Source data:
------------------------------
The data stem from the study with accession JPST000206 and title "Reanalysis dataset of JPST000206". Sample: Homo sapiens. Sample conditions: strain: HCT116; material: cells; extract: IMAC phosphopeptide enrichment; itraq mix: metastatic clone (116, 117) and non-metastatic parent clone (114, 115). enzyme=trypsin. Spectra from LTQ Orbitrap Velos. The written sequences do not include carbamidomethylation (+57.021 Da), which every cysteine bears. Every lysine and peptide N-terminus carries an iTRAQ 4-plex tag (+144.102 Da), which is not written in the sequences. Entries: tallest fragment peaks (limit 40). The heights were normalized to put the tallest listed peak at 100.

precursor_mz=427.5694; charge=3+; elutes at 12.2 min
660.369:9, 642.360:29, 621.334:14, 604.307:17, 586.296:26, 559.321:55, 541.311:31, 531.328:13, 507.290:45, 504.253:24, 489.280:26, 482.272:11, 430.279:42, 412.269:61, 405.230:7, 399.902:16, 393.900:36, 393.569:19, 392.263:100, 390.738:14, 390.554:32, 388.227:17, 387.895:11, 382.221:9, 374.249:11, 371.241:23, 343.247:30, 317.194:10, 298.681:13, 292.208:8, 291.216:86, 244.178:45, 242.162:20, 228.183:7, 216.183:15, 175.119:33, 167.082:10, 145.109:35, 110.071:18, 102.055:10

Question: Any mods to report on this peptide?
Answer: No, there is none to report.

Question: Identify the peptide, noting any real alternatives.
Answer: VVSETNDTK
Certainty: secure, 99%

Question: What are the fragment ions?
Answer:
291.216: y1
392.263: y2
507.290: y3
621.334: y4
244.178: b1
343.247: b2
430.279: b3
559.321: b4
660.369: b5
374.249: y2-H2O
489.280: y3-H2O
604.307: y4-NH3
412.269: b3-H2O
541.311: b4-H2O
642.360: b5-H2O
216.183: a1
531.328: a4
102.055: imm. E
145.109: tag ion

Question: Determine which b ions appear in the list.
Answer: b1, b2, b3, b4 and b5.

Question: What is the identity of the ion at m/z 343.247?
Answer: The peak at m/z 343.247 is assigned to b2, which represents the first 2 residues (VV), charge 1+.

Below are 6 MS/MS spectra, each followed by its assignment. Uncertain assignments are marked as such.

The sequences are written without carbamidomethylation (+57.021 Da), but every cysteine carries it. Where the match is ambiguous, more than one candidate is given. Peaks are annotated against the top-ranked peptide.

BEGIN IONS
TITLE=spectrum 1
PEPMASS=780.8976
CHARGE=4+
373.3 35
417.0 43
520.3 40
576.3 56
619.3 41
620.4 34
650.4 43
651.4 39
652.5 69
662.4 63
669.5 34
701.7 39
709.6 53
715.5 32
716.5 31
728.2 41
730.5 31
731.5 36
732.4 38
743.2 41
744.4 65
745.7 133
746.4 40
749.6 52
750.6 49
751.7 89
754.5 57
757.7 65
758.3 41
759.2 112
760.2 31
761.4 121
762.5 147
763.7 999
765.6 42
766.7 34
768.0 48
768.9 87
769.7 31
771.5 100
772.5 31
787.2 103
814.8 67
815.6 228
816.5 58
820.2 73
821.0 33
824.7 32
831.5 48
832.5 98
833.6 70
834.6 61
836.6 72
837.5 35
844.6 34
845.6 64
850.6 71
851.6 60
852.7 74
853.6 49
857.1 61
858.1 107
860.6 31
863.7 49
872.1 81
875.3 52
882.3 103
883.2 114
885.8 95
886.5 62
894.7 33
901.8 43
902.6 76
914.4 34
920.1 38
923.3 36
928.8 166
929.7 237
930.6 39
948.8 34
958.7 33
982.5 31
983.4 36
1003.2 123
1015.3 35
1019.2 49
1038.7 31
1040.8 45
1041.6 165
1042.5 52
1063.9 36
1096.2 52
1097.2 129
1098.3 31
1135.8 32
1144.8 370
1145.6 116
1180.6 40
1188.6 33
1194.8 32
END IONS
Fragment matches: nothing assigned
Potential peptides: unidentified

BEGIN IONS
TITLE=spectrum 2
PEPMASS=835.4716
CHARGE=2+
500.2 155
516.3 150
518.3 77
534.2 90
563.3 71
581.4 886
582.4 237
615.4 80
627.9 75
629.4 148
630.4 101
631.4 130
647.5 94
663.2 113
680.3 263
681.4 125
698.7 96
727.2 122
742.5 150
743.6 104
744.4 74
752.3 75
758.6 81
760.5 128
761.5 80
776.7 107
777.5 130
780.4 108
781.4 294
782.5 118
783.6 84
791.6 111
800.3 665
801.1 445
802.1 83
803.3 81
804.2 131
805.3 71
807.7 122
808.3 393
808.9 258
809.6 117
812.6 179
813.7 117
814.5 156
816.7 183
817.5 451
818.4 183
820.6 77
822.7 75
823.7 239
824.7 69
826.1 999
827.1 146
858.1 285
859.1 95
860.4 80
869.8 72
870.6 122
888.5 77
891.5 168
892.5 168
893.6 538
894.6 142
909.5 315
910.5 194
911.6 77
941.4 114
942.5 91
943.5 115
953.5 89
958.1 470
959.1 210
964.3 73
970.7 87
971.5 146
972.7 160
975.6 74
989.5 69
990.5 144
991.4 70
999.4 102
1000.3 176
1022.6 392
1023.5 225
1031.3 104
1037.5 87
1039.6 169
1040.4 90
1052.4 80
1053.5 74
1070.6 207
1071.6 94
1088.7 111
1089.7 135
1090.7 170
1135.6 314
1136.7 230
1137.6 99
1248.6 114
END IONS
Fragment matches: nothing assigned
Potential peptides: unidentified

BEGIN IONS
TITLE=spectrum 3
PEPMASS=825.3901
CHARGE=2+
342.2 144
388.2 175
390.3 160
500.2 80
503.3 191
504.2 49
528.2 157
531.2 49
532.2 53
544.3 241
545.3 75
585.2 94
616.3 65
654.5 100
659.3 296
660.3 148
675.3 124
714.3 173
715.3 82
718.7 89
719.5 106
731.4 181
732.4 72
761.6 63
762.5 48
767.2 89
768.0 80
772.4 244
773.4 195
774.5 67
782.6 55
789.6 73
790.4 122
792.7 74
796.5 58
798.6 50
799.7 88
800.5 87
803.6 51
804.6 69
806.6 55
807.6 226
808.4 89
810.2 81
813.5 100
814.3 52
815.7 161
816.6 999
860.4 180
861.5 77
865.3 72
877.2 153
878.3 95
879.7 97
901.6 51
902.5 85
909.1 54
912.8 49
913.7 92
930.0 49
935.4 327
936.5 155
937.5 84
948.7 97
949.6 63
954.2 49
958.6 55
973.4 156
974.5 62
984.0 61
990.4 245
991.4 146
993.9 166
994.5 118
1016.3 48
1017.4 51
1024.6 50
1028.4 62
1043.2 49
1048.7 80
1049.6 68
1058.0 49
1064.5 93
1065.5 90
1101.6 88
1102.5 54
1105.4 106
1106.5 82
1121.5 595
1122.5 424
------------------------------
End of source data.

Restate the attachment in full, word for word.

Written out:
The data stem from the study with accession JPST000206 and title "Reanalysis dataset of JPST000206". Sample: Homo sapiens. Sample conditions: strain: HCT116; material: cells; extract: IMAC phosphopeptide enrichment; itraq mix: metastatic clone (116, 117) and non-metastatic parent clone (114, 115). enzyme=trypsin. Spectra from LTQ Orbitrap Velos. The written sequences do not include carbamidomethylation (+57.021 Da), which every cysteine bears. Every lysine and peptide N-terminus carries an iTRAQ 4-plex tag (+144.102 Da), which is not written in the sequences. Entries: tallest fragment peaks (limit 40). The heights were normalized to put the tallest listed peak at 100.

precursor_mz=427.5694; charge=3+; elutes at 12.2 min
660.369:9, 642.360:29, 621.334:14, 604.307:17, 586.296:26, 559.321:55, 541.311:31, 531.328:13, 507.290:45, 504.253:24, 489.280:26, 482.272:11, 430.279:42, 412.269:61, 405.230:7, 399.902:16, 393.900:36, 393.569:19, 392.263:100, 390.738:14, 390.554:32, 388.227:17, 387.895:11, 382.221:9, 374.249:11, 371.241:23, 343.247:30, 317.194:10, 298.681:13, 292.208:8, 291.216:86, 244.178:45, 242.162:20, 228.183:7, 216.183:15, 175.119:33, 167.082:10, 145.109:35, 110.071:18, 102.055:10

Question: Any mods to report on this peptide?
Answer: No, there is none to report.

Question: Identify the peptide, noting any real alternatives.
Answer: VVSETNDTK
Certainty: secure, 99%

Question: What are the fragment ions?
Answer:
291.216: y1
392.263: y2
507.290: y3
621.334: y4
244.178: b1
343.247: b2
430.279: b3
559.321: b4
660.369: b5
374.249: y2-H2O
489.280: y3-H2O
604.307: y4-NH3
412.269: b3-H2O
541.311: b4-H2O
642.360: b5-H2O
216.183: a1
531.328: a4
102.055: imm. E
145.109: tag ion

Question: Determine which b ions appear in the list.
Answer: b1, b2, b3, b4 and b5.

Question: What is the identity of the ion at m/z 343.247?
Answer: The peak at m/z 343.247 is assigned to b2, which represents the first 2 residues (VV), charge 1+.

Below are 6 MS/MS spectra, each followed by its assignment. Uncertain assignments are marked as such.

The sequences are written without carbamidomethylation (+57.021 Da), but every cysteine carries it. Where the match is ambiguous, more than one candidate is given. Peaks are annotated against the top-ranked peptide.

BEGIN IONS
TITLE=spectrum 1
PEPMASS=780.8976
CHARGE=4+
373.3 35
417.0 43
520.3 40
576.3 56
619.3 41
620.4 34
650.4 43
651.4 39
652.5 69
662.4 63
669.5 34
701.7 39
709.6 53
715.5 32
716.5 31
728.2 41
730.5 31
731.5 36
732.4 38
743.2 41
744.4 65
745.7 133
746.4 40
749.6 52
750.6 49
751.7 89
754.5 57
757.7 65
758.3 41
759.2 112
760.2 31
761.4 121
762.5 147
763.7 999
765.6 42
766.7 34
768.0 48
768.9 87
769.7 31
771.5 100
772.5 31
787.2 103
814.8 67
815.6 228
816.5 58
820.2 73
821.0 33
824.7 32
831.5 48
832.5 98
833.6 70
834.6 61
836.6 72
837.5 35
844.6 34
845.6 64
850.6 71
851.6 60
852.7 74
853.6 49
857.1 61
858.1 107
860.6 31
863.7 49
872.1 81
875.3 52
882.3 103
883.2 114
885.8 95
886.5 62
894.7 33
901.8 43
902.6 76
914.4 34
920.1 38
923.3 36
928.8 166
929.7 237
930.6 39
948.8 34
958.7 33
982.5 31
983.4 36
1003.2 123
1015.3 35
1019.2 49
1038.7 31
1040.8 45
1041.6 165
1042.5 52
1063.9 36
1096.2 52
1097.2 129
1098.3 31
1135.8 32
1144.8 370
1145.6 116
1180.6 40
1188.6 33
1194.8 32
END IONS
Fragment matches: nothing assigned
Potential peptides: unidentified

BEGIN IONS
TITLE=spectrum 2
PEPMASS=835.4716
CHARGE=2+
500.2 155
516.3 150
518.3 77
534.2 90
563.3 71
581.4 886
582.4 237
615.4 80
627.9 75
629.4 148
630.4 101
631.4 130
647.5 94
663.2 113
680.3 263
681.4 125
698.7 96
727.2 122
742.5 150
743.6 104
744.4 74
752.3 75
758.6 81
760.5 128
761.5 80
776.7 107
777.5 130
780.4 108
781.4 294
782.5 118
783.6 84
791.6 111
800.3 665
801.1 445
802.1 83
803.3 81
804.2 131
805.3 71
807.7 122
808.3 393
808.9 258
809.6 117
812.6 179
813.7 117
814.5 156
816.7 183
817.5 451
818.4 183
820.6 77
822.7 75
823.7 239
824.7 69
826.1 999
827.1 146
858.1 285
859.1 95
860.4 80
869.8 72
870.6 122
888.5 77
891.5 168
892.5 168
893.6 538
894.6 142
909.5 315
910.5 194
911.6 77
941.4 114
942.5 91
943.5 115
953.5 89
958.1 470
959.1 210
964.3 73
970.7 87
971.5 146
972.7 160
975.6 74
989.5 69
990.5 144
991.4 70
999.4 102
1000.3 176
1022.6 392
1023.5 225
1031.3 104
1037.5 87
1039.6 169
1040.4 90
1052.4 80
1053.5 74
1070.6 207
1071.6 94
1088.7 111
1089.7 135
1090.7 170
1135.6 314
1136.7 230
1137.6 99
1248.6 114
END IONS
Fragment matches: nothing assigned
Potential peptides: unidentified

BEGIN IONS
TITLE=spectrum 3
PEPMASS=825.3901
CHARGE=2+
342.2 144
388.2 175
390.3 160
500.2 80
503.3 191
504.2 49
528.2 157
531.2 49
532.2 53
544.3 241
545.3 75
585.2 94
616.3 65
654.5 100
659.3 296
660.3 148
675.3 124
714.3 173
715.3 82
718.7 89
719.5 106
731.4 181
732.4 72
761.6 63
762.5 48
767.2 89
768.0 80
772.4 244
773.4 195
774.5 67
782.6 55
789.6 73
790.4 122
792.7 74
796.5 58
798.6 50
799.7 88
800.5 87
803.6 51
804.6 69
806.6 55
807.6 226
808.4 89
810.2 81
813.5 100
814.3 52
815.7 161
816.6 999
860.4 180
861.5 77
865.3 72
877.2 153
878.3 95
879.7 97
901.6 51
902.5 85
909.1 54
912.8 49
913.7 92
930.0 49
935.4 327
936.5 155
937.5 84
948.7 97
949.6 63
954.2 49
958.6 55
973.4 156
974.5 62
984.0 61
990.4 245
991.4 146
993.9 166
994.5 118
1016.3 48
1017.4 51
1024.6 50
1028.4 62
1043.2 49
1048.7 80
1049.6 68
1058.0 49
1064.5 93
1065.5 90
1101.6 88
1102.5 54
1105.4 106
1106.5 82
1121.5 595
1122.5 424